Congratulations are in order for “Drama Queenz” star and producer Dane Joseph. The talented scribe seen article “4 Colored Boys Like Me,” which is based on his life transformation as a Black gay male. Check it out below. It is worth the read.
I am not a racist.
There’s a perfectly sound reason why my new project, Langston’s, is subtitled “a film by (4) colored boys.” Besides the obvious answer (it’s a collaboration between four noted black and latino filmmakers), there’s also a much more personal reason, dating back about 20 years to when I was a little colored boy myself (as my grandma would affectionately call me).
Back then, I would occasionally wet my bed at night. After such incidents I’d hide my gold-tinted “tighty whities” from my father, who would undoubtedly “whoop” me if he found them. Nonetheless, despite my best efforts, he would sniff them out after they had festered for a few days in some ill-concealed location.
He would then call out for me in his ironically shrill, baritone voice, and, after a series of insults, proceed to beat me, accentuating verbally my various flaws with each lash. My worst offense, however, would be crying, because “black men don’t cry,” an adage he’d bark at me whenever my eyes started to well up. So I would just bite my lip until he was finished, then retire to my room and cry secretly into my pillow, all the while thinking, “I need help.”
Of course, I didn’t mean I needed to be rescued from my father’s “tough love.” Rather, I needed help controlling my compulsion to be me. I didn’t want to be me. I hated me. “Me” needed help, and I knew no other little “colored” boys like me who could show me the way. So I looked to pop culture for guidance: music, movies, TV. Bill Cosby? No. Montel Williams? Denzel Washington? No. Flava Flav? Hell no. There was not one media personality or public figure that reflected me. I wasn’t relevant. I didn’t matter.
I grew up, cried a little less, and, as a teen, became even more obsessed with the idea of finding someone to connect with — other little colored boys like me. I discovered this newfangled thing called “the Internet” at the library. I made new virtual “friends” and consequently put myself in unsafe situations, sexually and emotionally, just to feel something, to relate to someone. I thought that love manifested physically between a 41-year-old Italian bear and a 15-year-old little colored boy could fill a void, could help substitute for the lack of love I felt for myself; it didn’t.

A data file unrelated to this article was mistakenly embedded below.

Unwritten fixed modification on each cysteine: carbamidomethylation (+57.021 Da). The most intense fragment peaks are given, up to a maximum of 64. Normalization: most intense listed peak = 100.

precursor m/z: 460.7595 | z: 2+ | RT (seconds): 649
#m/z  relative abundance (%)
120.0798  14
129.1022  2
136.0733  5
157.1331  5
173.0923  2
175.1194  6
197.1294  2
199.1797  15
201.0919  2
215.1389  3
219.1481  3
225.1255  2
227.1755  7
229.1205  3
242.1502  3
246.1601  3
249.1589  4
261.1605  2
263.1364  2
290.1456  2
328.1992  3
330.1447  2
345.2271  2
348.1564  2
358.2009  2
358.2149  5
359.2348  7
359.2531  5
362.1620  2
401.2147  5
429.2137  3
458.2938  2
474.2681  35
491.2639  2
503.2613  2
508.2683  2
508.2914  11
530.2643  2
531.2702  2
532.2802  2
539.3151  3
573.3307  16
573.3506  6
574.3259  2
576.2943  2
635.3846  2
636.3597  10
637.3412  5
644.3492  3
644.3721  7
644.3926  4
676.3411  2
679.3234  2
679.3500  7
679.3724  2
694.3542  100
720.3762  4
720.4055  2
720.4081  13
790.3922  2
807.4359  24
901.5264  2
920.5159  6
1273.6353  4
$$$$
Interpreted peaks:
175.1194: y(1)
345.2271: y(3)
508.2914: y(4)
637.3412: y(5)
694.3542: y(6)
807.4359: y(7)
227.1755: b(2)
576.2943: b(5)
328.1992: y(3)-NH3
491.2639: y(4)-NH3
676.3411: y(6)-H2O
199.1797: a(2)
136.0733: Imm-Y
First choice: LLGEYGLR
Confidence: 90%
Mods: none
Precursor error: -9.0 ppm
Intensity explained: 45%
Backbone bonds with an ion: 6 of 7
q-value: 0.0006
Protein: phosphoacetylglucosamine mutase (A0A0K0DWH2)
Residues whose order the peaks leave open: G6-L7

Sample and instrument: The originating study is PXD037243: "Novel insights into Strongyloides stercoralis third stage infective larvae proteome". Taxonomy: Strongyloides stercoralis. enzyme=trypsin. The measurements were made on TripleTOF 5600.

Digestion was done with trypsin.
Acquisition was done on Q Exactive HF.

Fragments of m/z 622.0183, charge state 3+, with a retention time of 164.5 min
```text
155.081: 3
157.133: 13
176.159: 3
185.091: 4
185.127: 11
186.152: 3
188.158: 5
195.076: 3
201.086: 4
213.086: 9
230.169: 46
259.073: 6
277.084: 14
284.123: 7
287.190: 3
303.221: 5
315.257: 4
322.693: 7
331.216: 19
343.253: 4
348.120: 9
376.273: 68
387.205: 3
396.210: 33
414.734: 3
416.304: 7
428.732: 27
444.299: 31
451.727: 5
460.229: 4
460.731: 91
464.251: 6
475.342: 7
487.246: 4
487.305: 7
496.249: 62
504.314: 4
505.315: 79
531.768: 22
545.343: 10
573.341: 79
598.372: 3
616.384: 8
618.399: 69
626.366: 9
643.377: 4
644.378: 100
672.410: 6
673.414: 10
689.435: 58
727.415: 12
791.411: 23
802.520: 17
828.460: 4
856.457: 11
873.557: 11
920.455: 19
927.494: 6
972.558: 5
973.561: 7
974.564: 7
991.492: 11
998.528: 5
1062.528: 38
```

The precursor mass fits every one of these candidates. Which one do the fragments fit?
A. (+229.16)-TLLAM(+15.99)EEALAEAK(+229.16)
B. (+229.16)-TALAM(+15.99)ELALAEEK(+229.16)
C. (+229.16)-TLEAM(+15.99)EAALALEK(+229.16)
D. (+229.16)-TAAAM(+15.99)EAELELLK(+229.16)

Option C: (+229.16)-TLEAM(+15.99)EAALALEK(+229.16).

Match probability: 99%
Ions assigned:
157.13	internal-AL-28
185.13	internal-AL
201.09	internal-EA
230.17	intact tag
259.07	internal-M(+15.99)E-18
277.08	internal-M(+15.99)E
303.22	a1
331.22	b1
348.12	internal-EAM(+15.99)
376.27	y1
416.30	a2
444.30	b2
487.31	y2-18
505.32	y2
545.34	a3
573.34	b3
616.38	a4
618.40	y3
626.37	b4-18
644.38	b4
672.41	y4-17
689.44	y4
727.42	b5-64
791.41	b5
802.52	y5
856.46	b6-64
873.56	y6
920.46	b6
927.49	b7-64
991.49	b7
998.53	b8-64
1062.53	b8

I recall going to my mom a few months later and having her take me for my first HIV test, and crying, and then her crying, and then us crying again when the results came back negative. And I remember thinking I would never be self-destructive in that way again.
I must admit, however, that the lure of boys and booze to fill a void still lingers, to gain instant gratification to temporarily replace constant feelings of illegitimacy. And while this could, in truth, be the story of anyone of any race, I find that my existence as a gay man of color has rarely been validated; how I felt as a little colored boy looking to the media for validation still resounds today as a grown colored man. Aside from a slew of big black men in pretty dresses (RuPaul, Tyler Perry, Eddie Murphy, Martin Lawrence, Jamie Foxx, and Flip Wilson, all of whom I admire, but almost all of whom aren’t gay) and some admirable attempts by a few noted filmmakers (Patrick Ian Polk, Maurice Jamal, and Roger Omeus, to name a few), there has not been a constant presence of gay men of color in mainstream media or popular culture.
Coupled with negative societal perspectives on homosexuality, the diminished presence of black-themed entertainment that was so pervasive in the ’80s and ’90s, and the Euro-centric focus of most gay entertainment and advertising, it’s not so surprising that self-destructive actions among young gay black men are on the rise, with the CDC reporting that new infections among said demographic saw a dramatic increase of 48 percent in recent years, with 59 percent of those carrying the disease unaware of their status.
As a filmmaker, I see the problem as a matter of value. Television and film are a reflection of reality, barometers of what is real and relevant. If you do not see “you” reflected, subconsciously or not, a feeling of irrelevance can set in. And when this occurs, it can devalue your existence, especially when you are at a younger, more impressionable age and trying to find yourself.
So what happens to little colored boys like me? The ones growing up with no one to look up to? The ones who wet the bed and can’t make their fathers proud? The ones who hate themselves and cry at nights? The ones sleeping with older men to fill a void or sleeping with just anyone with disregard for their lives or personal health? Are they as lucky as I was, or do they become a statistic?
My resolution for 2012 is to create more works for boys like me and turn feelings of irrelevance into feelings of self-love and inner peace. This resolution is reflected in the aforementioned film Langston’s, a piece that spans the gamut of the LGBTQ experience for people of color. After a year of development, the four of us have created a singular film comprising four interconnected stories set in a gay, urban nightclub in Brooklyn.
The film is unapologetically colored, daringly gay, and yet strikingly universal. More importantly, it will forever be a testament to the worth and beauty of a community, something for little colored boys to look to so that they rarely, if ever, feel the emptiness I once felt.
May your stories be told, no matter what race, religion, orientation or creed, as well. You deserve it. You have value.
We love the plug for his upcoming new film “Langston.” WERQ!